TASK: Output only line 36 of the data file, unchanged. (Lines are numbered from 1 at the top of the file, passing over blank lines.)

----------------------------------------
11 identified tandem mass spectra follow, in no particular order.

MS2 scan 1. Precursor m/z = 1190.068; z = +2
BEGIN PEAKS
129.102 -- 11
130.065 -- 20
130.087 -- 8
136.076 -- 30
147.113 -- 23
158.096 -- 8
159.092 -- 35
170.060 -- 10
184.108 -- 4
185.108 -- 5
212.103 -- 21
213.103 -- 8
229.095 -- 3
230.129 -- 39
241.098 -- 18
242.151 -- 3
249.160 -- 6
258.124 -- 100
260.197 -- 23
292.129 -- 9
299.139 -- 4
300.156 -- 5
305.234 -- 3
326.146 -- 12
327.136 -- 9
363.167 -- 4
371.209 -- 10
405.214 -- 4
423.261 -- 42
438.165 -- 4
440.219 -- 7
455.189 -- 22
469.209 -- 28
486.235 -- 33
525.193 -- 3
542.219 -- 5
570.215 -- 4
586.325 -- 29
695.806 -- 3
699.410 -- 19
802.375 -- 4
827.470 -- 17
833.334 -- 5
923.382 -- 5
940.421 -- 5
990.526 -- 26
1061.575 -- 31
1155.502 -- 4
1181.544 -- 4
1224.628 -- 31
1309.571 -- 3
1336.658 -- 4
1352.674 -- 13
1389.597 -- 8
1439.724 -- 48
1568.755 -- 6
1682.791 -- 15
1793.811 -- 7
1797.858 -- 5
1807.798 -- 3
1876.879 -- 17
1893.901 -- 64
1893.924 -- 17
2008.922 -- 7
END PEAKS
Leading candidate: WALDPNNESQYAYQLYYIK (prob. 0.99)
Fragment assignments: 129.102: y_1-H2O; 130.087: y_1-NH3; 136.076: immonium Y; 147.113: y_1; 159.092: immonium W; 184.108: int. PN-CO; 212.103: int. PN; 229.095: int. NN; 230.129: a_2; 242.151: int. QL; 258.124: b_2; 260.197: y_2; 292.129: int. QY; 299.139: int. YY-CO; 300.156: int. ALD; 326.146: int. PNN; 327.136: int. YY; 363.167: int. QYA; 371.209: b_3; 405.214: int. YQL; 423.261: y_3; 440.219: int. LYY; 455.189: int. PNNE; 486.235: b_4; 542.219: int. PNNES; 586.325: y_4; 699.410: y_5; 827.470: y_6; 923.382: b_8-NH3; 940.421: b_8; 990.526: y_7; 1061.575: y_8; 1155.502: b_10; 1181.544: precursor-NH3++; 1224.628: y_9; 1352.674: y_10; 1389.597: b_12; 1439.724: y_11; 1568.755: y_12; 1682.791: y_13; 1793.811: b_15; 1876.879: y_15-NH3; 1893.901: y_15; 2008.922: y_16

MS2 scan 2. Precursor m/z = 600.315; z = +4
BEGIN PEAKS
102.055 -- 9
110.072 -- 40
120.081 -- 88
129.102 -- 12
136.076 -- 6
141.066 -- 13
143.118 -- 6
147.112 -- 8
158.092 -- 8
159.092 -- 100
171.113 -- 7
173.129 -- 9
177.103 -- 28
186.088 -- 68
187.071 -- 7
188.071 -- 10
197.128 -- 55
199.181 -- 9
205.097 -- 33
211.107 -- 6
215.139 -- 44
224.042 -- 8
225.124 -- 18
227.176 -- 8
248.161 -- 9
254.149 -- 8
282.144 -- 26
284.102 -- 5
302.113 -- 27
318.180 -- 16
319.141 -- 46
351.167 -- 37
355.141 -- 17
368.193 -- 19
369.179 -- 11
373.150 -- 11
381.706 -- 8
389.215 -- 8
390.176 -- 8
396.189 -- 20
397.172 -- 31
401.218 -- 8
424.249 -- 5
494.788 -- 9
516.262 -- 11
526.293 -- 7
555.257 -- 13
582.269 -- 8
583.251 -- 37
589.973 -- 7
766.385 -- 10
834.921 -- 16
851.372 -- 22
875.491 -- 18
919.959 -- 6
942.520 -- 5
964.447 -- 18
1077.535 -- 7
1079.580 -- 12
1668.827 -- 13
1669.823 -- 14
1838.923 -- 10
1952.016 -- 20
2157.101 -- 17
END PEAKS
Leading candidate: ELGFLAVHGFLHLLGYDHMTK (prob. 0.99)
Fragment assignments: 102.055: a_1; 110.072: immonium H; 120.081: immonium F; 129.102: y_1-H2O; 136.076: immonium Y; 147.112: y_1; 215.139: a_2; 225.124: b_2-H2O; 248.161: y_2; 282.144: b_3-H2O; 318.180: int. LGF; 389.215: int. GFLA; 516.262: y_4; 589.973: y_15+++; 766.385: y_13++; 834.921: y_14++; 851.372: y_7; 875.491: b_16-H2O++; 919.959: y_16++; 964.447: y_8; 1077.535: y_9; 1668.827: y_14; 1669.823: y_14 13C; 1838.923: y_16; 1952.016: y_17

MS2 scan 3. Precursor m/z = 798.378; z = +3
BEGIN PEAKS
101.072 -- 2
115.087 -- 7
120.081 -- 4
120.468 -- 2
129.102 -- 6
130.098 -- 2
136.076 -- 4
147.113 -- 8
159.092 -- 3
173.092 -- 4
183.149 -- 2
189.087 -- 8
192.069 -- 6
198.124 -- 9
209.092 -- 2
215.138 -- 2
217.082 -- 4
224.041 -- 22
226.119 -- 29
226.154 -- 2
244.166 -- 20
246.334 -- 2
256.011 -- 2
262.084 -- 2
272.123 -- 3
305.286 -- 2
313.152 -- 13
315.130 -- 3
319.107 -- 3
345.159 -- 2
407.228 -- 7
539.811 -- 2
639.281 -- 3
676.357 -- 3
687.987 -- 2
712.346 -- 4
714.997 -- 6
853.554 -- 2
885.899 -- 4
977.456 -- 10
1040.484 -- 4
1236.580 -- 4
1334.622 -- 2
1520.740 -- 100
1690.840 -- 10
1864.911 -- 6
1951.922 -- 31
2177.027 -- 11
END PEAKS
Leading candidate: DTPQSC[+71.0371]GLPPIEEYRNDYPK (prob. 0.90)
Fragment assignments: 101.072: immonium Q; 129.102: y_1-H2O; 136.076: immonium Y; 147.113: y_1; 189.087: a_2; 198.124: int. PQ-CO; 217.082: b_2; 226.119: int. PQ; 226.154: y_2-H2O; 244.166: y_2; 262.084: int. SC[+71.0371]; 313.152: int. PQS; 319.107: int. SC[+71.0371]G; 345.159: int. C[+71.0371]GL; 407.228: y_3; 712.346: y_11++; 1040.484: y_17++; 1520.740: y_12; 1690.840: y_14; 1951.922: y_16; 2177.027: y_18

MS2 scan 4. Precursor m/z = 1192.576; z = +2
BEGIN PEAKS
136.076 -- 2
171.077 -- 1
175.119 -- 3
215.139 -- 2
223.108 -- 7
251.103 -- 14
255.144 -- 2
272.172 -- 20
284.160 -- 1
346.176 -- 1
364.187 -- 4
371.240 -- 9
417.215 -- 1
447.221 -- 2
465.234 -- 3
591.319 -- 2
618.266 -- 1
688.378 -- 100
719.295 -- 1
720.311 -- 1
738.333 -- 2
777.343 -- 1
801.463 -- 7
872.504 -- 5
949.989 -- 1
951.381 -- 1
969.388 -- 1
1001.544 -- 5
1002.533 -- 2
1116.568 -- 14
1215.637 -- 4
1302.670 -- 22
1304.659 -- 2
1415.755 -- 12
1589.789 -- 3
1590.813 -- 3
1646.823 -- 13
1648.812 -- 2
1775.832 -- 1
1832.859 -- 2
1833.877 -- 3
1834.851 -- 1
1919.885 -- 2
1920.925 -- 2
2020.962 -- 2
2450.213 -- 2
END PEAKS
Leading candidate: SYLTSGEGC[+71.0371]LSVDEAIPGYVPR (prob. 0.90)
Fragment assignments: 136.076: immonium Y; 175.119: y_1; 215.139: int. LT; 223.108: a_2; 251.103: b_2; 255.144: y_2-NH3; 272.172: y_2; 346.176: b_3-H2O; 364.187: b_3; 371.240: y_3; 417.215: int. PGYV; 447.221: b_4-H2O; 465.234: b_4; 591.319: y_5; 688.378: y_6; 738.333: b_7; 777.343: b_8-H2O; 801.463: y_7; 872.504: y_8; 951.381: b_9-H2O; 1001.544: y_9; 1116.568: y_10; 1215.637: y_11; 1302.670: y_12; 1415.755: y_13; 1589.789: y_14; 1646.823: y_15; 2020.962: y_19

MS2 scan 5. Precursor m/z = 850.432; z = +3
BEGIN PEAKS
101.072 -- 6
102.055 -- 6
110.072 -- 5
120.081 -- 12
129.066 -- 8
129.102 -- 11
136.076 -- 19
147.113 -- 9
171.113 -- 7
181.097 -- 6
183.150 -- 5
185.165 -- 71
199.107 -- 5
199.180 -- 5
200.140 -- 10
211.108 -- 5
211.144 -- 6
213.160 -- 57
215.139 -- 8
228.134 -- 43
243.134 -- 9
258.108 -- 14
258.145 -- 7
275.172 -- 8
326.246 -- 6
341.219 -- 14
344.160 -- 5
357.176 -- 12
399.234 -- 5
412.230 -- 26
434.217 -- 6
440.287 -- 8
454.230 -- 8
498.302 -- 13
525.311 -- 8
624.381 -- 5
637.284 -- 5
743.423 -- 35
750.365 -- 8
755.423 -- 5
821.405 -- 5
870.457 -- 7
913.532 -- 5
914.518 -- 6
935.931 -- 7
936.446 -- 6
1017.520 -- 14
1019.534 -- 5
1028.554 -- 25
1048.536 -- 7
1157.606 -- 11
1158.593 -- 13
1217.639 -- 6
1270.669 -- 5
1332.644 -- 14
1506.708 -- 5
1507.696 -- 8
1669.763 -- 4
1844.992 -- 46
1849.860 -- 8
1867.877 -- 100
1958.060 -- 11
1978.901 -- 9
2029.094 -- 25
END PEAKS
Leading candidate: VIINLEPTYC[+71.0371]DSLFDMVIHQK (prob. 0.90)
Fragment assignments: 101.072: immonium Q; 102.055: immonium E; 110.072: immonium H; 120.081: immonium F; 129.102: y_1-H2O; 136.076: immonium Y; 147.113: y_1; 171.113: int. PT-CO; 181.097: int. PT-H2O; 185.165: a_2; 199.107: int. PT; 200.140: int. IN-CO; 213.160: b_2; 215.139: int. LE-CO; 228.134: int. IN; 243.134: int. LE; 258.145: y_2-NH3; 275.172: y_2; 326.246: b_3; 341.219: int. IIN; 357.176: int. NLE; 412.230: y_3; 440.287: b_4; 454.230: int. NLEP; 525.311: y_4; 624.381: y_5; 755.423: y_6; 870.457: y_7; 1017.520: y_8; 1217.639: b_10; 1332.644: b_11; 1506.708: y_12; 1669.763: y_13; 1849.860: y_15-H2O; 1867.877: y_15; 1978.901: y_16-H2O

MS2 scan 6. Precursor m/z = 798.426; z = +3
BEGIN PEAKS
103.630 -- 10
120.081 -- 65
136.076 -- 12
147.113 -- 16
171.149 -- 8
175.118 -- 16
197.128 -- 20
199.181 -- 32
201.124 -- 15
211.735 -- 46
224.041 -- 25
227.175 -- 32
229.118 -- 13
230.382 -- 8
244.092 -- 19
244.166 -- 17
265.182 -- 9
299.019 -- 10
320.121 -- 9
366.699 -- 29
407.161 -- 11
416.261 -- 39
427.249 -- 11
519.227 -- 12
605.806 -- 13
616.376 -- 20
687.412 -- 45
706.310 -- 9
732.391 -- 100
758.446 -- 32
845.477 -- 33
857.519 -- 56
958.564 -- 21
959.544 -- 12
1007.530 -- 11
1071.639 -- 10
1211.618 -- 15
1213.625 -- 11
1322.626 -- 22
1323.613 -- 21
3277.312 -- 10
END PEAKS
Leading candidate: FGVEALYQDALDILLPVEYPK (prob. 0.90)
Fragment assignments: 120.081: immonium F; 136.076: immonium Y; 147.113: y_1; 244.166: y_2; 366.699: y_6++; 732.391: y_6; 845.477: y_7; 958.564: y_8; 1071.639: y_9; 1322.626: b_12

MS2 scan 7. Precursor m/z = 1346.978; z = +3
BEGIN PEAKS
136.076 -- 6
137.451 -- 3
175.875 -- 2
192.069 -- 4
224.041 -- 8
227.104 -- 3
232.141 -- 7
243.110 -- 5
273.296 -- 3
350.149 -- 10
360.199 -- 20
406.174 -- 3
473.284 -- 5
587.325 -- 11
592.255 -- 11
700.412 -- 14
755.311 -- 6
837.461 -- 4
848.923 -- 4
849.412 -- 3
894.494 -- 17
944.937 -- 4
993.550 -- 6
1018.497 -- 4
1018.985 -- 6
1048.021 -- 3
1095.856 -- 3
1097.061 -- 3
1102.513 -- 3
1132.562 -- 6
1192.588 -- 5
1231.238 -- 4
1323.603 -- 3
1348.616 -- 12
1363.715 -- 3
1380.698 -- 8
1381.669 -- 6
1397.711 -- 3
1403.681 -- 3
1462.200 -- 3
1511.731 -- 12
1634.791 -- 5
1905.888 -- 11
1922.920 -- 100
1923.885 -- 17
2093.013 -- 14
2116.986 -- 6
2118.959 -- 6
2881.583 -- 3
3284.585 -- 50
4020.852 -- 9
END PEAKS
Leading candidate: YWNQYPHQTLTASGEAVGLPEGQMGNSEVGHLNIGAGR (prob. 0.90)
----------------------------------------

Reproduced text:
469.209 -- 28